Dialogue between Jews
Dear Arieh Ben Gurion
The writer of this letter is a member of Tzorah about whom you raged during the Bar Mitzvah convention; “Do not be tempted by the sweet talking of the member from Tzorah!”.
The convention was nice. The thick book “Bar Mitzvah Collection” was placed before the participants from which many joyful, different and serious experiences of the kibbutzim were recounted in celebrating the celebration in different ways. During the convention there were members who added statements verbally about their doubts, their experiences and their work with the Bar Mitzvah children during the Bar Mitzvah year. I got up to comment on ONE aspect of the celebration and its preparation in Tzorah. I cannot understand why I managed to shock you so much? What outraged you so much so that you flung fire at me during your speech against the experiment that I was discussing?
I have before me the headings of the chapters from which I spoke at the convention. Let’s check what you found at fault with them.
I said: “Judaism is one of the focuses of this celebration. You have come from a great heritage and we have plenty to add to it. I am sorry that there are no members of the religious kibbutzim here. They have no doubts as to the religious content of the celebration and certainly there is a combination there of Jewish heritage and kibbutz heritage which we should be giving to the young boy who reaches Bar Mitzvah age. Religious Judaism is far from our children, they relate to it negatively and we want to bring them closer directly to religious Jews. The experiment that we have carried out – after discussions with the school committee, in meetings with parents and in members’ meetings – was this: we made contact with the Rabbi Kook yeshiva and they sent us two young scholars who follow the law of the Jewish religion and it is the centre of their lives. Young people with open hearts who accepted us, They instructed the children in reading the Bible, the laws of phylacteries, the laws of keeping kosher and the Sabbath. They opened the “Book of Rules” for the children and they opened the hearts of the children to love them – those religious people wearing skullcaps. The children called them “our rabbi” and the two men really liked the Bar Mitzvah children. Tzorah became well known in the yeshiva, a known name, a pleasant name, a name of friends.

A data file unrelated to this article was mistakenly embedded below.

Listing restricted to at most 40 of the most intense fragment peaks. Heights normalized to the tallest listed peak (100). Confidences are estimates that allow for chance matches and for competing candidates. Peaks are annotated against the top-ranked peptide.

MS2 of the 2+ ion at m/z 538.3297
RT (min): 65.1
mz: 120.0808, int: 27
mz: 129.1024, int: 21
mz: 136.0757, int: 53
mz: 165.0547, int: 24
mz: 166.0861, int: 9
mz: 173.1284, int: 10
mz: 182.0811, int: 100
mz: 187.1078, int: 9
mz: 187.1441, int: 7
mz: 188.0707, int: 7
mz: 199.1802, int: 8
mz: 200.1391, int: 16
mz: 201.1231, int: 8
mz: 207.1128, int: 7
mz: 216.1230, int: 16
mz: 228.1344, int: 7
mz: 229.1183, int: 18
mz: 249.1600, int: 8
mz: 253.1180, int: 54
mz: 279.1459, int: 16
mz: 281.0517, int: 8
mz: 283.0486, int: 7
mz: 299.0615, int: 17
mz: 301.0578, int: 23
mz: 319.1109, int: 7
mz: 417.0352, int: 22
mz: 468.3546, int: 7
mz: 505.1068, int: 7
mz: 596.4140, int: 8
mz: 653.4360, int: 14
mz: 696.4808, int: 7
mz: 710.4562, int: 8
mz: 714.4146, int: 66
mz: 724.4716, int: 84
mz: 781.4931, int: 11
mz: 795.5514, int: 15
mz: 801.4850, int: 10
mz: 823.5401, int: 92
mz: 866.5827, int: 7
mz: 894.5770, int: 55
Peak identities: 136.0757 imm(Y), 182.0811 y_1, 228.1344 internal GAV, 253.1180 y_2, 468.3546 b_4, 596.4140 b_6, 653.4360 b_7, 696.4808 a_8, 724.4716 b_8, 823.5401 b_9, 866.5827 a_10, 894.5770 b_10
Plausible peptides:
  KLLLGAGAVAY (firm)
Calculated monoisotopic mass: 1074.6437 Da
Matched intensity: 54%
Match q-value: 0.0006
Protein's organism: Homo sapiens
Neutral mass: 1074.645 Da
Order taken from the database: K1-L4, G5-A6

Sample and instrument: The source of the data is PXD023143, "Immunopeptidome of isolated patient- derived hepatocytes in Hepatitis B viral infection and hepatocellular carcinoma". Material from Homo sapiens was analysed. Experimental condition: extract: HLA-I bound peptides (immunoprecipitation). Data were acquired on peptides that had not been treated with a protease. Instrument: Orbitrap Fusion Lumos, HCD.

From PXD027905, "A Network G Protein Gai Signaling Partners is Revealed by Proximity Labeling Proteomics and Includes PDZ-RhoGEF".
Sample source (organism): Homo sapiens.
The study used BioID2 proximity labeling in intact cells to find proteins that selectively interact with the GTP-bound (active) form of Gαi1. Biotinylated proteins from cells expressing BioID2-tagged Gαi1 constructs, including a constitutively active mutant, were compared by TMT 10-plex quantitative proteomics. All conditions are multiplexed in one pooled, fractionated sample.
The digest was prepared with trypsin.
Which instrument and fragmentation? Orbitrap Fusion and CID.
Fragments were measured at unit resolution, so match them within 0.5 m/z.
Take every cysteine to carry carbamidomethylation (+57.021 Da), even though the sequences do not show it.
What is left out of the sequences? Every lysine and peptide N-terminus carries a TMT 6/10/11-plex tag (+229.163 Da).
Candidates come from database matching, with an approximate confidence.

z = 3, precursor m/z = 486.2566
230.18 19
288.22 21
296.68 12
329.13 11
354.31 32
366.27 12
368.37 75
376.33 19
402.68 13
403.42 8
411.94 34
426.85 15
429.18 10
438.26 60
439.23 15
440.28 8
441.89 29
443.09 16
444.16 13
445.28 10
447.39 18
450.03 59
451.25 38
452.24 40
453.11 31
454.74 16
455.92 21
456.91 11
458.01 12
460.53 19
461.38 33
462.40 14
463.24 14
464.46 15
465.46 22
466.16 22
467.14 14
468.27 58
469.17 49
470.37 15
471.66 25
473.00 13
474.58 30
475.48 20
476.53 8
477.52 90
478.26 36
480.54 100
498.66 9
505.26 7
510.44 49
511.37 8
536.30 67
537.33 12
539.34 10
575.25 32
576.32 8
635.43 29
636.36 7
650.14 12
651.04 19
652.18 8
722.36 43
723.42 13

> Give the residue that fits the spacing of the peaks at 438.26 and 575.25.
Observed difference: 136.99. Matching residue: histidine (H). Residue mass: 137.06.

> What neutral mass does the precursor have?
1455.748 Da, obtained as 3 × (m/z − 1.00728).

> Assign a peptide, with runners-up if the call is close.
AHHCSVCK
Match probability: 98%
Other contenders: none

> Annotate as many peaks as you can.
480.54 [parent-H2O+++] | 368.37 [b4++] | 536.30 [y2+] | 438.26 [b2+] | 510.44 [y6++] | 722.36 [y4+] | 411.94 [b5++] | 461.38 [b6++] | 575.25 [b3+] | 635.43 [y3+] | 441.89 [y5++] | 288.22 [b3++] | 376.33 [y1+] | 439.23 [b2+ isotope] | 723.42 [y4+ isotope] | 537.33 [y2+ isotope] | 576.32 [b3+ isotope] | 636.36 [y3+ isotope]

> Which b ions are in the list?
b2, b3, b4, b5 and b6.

I recounted that the relationships became so good that we were invited (on more than one occasion) to the home of the head of the yeshiva Rabbi Kook who followed and encouraged the experiment. I recounted that during one meeting in his home we met a kibbutz member with his head uncovered who asked for advice as to how to enlighten the Bar Mitzvah celebration from the religious-Jewish aspect and the Rabbi answered: “Call the people from Tzorah – they will teach you. Here is a copy of their play and their brochure – read it”. I shall also add things that I didn’t say at the convention as it is preferable in conventions of this type to be brief. When we started the assignment which we called “Judaism” we started with a discussion with the children. I asked: (page 25 of the Bar Mitzvah brochure attached) “If we turn the tables and come to the Rabbi Kook yeshiva – what would they want to learn from us? One girl asked: “What would they want to learn from us – about kibbutz life or about Judaism in the secular kibbutz?” The children came with baggage of study of Judaism from its religious aspect. Years of education in school, of learning the Bible, oral history, preparations for festivals, had done their work. But the press have also done their work. Our children are “anti-Semites” regarding the “ultra orthodox”. They teach them to respect their fellowman however it is insufficient to make them respectful. This needs to be carried out directly with their fellowman. When the children went to Kibbutz Saad for the Sabbath within the framework of the Judaism assignment – they were afraid. They asked (to their shame) what do the people look like there? They were surprised to see at Saad kibbutz members for all intents and purposes instead of some sort of scary Jew without a certain personality.